Mythology (excerpt from World History Encyclopedia)
Myths are a part of every culture in the world and are used to explain natural phenomena, where a people came from and how their civilization developed, and why things happen as they do. At their most basic level, myths comfort by giving a sense of order and meaning to what can sometimes seem a chaotic world.
Mythology (from the Greek mythos for story-of-the-people, and logos for word or speech, so the spoken story of a people) is the study and interpretation of often sacred tales or fables of a culture known as myths or the collection of such stories which deal with various aspects of the human condition: good and evil; the meaning of suffering; human origins; the origin of place-names, animals, cultural values, and traditions; the meaning of life and death; the afterlife; and celestial stories of the gods or a god. Myths express the beliefs and values about these subjects held by a certain culture.
Myths tell the stories of ancestors and the origin of humans and the world, the gods, supernatural beings (satyrs, nymphs, mermaids) and heroes with super-human, usually god-given, powers (as in the case of the Greek myth of Heracles or Perseus). Myths also describe origins or nuances of long-held customs or explain natural events such as the sunrise and sunset, the cycle of the moon and the seasons, or thunder and lightning storms. Scholars Maria Leach and Jerome Fried define mythology along these lines:
[A myth is] a story, presented as having actually occurred in a previous age, explaining the cosmological and supernatural traditions of a people, their gods, heroes, cultural traits, religious beliefs, etc. The purpose of myth is to explain, and, as Sir G.L. Gomme said, myths explain matters in “the science of a pre-scientific age.” Thus myths tell of the creation of man, of animals, of landmarks; they tell why a certain animal has its characteristics (e.g. why the bat is blind or flies only at night), why or how certain natural phenomena came to be (e.g. why the rainbow appears or how the constellation Orion got into the sky), how and why rituals and ceremonies began and why they continue. (778)
Mythology has played an integral part in every civilization throughout the world. Pre-historic cave paintings, etchings in stone, tombs, and monuments all suggest that, long before human beings set down their myths in words, they had already developed a belief structure corresponding to the definition of `myth' provided by Leach and Fried. According to twentieth century psychiatrist Carl Jung, myth is a necessary aspect of the human psyche which needs to find meaning and order in a world which often presents itself as chaotic and meaningless. Jung writes:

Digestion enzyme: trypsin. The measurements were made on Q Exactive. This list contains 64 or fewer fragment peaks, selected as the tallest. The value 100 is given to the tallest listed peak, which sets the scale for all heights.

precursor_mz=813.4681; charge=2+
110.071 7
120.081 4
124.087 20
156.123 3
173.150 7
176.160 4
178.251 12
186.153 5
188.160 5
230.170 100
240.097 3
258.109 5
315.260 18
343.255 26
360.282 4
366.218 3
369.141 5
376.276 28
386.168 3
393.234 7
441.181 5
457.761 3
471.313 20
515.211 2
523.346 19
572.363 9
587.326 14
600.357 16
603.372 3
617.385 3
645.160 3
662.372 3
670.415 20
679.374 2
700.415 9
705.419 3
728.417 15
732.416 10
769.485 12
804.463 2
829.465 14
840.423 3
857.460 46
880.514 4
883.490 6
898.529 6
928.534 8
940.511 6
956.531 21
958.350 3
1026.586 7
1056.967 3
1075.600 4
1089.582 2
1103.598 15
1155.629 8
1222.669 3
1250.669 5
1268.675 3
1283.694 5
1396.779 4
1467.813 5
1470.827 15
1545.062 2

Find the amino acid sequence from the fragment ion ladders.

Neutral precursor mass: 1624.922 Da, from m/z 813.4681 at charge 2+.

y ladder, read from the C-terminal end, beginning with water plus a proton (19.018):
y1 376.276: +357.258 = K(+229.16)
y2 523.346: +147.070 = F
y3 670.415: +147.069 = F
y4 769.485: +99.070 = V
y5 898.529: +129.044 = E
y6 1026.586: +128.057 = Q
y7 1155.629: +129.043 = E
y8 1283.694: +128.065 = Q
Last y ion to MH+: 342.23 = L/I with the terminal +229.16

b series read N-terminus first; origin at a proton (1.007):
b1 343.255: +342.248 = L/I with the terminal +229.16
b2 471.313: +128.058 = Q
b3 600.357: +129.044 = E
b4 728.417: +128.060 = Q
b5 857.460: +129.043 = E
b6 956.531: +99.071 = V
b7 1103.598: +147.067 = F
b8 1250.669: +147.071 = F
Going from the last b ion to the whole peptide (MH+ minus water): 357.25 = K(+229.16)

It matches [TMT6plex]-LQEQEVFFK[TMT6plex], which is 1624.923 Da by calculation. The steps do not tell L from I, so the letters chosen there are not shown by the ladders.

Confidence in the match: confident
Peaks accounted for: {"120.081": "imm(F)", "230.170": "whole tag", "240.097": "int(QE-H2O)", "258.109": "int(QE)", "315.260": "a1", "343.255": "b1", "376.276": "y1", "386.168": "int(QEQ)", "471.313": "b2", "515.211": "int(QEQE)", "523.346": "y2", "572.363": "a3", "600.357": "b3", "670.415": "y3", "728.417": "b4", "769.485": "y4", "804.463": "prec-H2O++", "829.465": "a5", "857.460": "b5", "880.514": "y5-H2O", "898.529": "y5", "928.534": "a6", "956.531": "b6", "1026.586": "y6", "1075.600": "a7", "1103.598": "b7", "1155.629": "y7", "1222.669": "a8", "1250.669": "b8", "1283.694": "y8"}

The psyche, as a reflection of the world and man, is a thing of such infinite complexity that it can be observed and studied from a great many sides. It faces us with the same problem that the world does: because a systematic study of the world is beyond our powers, we have to content ourselves with mere rules of thumb and with aspects that particularly interest us. Everyone makes for himself his own segment of world and constructs his own private system, often with air-tight compartments, so that after a time it seems to him that he has grasped the meaning and structure of the whole. But the finite will never be able to grasp the infinite. (23-24)
The infinite Jung references is the numinous quality of the mysterious, holy, and powerful which provides the underlying allure of mythological tales and themes because it gives a final meaning to human existence. The concept of something greater and more powerful than one's self gives one the hope of direction and protection in an uncertain world. According to Leach and Fried, the mysterious, holy, and powerful is “a concept of the human mind from earliest times: the basic psychological reaction to the universe and environment which underlies all religion” (777).
What one calls “mythology” in the present day, it should be remembered, was the religion of the ancient past. The stories which make up the corpus of ancient mythology served the same purpose for the people of the time as the stories from accepted scripture do for people today: they explained, comforted, and directed an audience and, further, provided a sense of unity, cohesion, and protection to a community of like-minded believers.